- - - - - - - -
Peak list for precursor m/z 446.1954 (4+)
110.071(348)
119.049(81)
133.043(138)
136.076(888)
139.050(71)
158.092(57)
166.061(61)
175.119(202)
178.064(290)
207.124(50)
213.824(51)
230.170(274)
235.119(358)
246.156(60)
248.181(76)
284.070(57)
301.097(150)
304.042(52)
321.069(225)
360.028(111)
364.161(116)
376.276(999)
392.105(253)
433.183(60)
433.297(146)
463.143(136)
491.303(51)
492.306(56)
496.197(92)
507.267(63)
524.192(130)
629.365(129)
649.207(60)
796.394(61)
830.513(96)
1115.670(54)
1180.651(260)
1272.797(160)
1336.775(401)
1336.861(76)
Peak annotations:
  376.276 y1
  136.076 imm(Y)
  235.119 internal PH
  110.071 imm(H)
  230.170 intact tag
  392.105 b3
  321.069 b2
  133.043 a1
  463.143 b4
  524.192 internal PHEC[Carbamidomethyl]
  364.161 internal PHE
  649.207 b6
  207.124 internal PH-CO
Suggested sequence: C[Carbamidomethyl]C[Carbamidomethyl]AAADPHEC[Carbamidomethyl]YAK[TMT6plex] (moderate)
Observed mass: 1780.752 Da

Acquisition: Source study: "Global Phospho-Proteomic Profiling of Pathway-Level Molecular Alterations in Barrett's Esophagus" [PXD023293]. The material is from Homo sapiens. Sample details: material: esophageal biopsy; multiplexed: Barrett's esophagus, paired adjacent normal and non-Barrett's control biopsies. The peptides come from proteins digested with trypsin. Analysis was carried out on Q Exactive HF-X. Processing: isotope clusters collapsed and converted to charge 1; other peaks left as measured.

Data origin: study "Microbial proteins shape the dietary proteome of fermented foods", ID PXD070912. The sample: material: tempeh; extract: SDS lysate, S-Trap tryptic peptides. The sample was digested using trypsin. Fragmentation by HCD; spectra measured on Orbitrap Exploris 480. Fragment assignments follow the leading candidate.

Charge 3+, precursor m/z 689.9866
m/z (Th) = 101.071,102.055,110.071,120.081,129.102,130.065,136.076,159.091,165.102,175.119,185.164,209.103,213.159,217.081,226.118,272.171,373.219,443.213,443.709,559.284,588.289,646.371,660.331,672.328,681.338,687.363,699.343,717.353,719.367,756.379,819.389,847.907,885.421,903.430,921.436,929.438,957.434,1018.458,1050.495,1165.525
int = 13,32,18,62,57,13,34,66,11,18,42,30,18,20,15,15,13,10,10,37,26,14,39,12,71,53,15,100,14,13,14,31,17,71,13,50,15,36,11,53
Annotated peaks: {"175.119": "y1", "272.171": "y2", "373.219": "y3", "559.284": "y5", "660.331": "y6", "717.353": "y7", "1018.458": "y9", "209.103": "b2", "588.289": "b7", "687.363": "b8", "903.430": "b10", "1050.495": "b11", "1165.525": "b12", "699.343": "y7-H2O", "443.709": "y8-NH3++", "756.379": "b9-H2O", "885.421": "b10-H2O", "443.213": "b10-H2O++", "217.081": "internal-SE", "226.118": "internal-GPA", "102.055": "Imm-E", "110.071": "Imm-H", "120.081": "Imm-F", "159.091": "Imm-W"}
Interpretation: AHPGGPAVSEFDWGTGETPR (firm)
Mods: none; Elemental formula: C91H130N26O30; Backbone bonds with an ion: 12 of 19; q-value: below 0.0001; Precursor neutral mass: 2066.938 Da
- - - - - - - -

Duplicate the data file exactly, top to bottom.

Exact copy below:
Peak list for precursor m/z 446.1954 (4+)
110.071(348)
119.049(81)
133.043(138)
136.076(888)
139.050(71)
158.092(57)
166.061(61)
175.119(202)
178.064(290)
207.124(50)
213.824(51)
230.170(274)
235.119(358)
246.156(60)
248.181(76)
284.070(57)
301.097(150)
304.042(52)
321.069(225)
360.028(111)
364.161(116)
376.276(999)
392.105(253)
433.183(60)
433.297(146)
463.143(136)
491.303(51)
492.306(56)
496.197(92)
507.267(63)
524.192(130)
629.365(129)
649.207(60)
796.394(61)
830.513(96)
1115.670(54)
1180.651(260)
1272.797(160)
1336.775(401)
1336.861(76)
Peak annotations:
  376.276 y1
  136.076 imm(Y)
  235.119 internal PH
  110.071 imm(H)
  230.170 intact tag
  392.105 b3
  321.069 b2
  133.043 a1
  463.143 b4
  524.192 internal PHEC[Carbamidomethyl]
  364.161 internal PHE
  649.207 b6
  207.124 internal PH-CO
Suggested sequence: C[Carbamidomethyl]C[Carbamidomethyl]AAADPHEC[Carbamidomethyl]YAK[TMT6plex] (moderate)
Observed mass: 1780.752 Da

Acquisition: Source study: "Global Phospho-Proteomic Profiling of Pathway-Level Molecular Alterations in Barrett's Esophagus" [PXD023293]. The material is from Homo sapiens. Sample details: material: esophageal biopsy; multiplexed: Barrett's esophagus, paired adjacent normal and non-Barrett's control biopsies. The peptides come from proteins digested with trypsin. Analysis was carried out on Q Exactive HF-X. Processing: isotope clusters collapsed and converted to charge 1; other peaks left as measured.

Data origin: study "Microbial proteins shape the dietary proteome of fermented foods", ID PXD070912. The sample: material: tempeh; extract: SDS lysate, S-Trap tryptic peptides. The sample was digested using trypsin. Fragmentation by HCD; spectra measured on Orbitrap Exploris 480. Fragment assignments follow the leading candidate.

Charge 3+, precursor m/z 689.9866
m/z (Th) = 101.071,102.055,110.071,120.081,129.102,130.065,136.076,159.091,165.102,175.119,185.164,209.103,213.159,217.081,226.118,272.171,373.219,443.213,443.709,559.284,588.289,646.371,660.331,672.328,681.338,687.363,699.343,717.353,719.367,756.379,819.389,847.907,885.421,903.430,921.436,929.438,957.434,1018.458,1050.495,1165.525
int = 13,32,18,62,57,13,34,66,11,18,42,30,18,20,15,15,13,10,10,37,26,14,39,12,71,53,15,100,14,13,14,31,17,71,13,50,15,36,11,53
Annotated peaks: {"175.119": "y1", "272.171": "y2", "373.219": "y3", "559.284": "y5", "660.331": "y6", "717.353": "y7", "1018.458": "y9", "209.103": "b2", "588.289": "b7", "687.363": "b8", "903.430": "b10", "1050.495": "b11", "1165.525": "b12", "699.343": "y7-H2O", "443.709": "y8-NH3++", "756.379": "b9-H2O", "885.421": "b10-H2O", "443.213": "b10-H2O++", "217.081": "internal-SE", "226.118": "internal-GPA", "102.055": "Imm-E", "110.071": "Imm-H", "120.081": "Imm-F", "159.091": "Imm-W"}
Interpretation: AHPGGPAVSEFDWGTGETPR (firm)
Mods: none; Elemental formula: C91H130N26O30; Backbone bonds with an ion: 12 of 19; q-value: below 0.0001; Precursor neutral mass: 2066.938 Da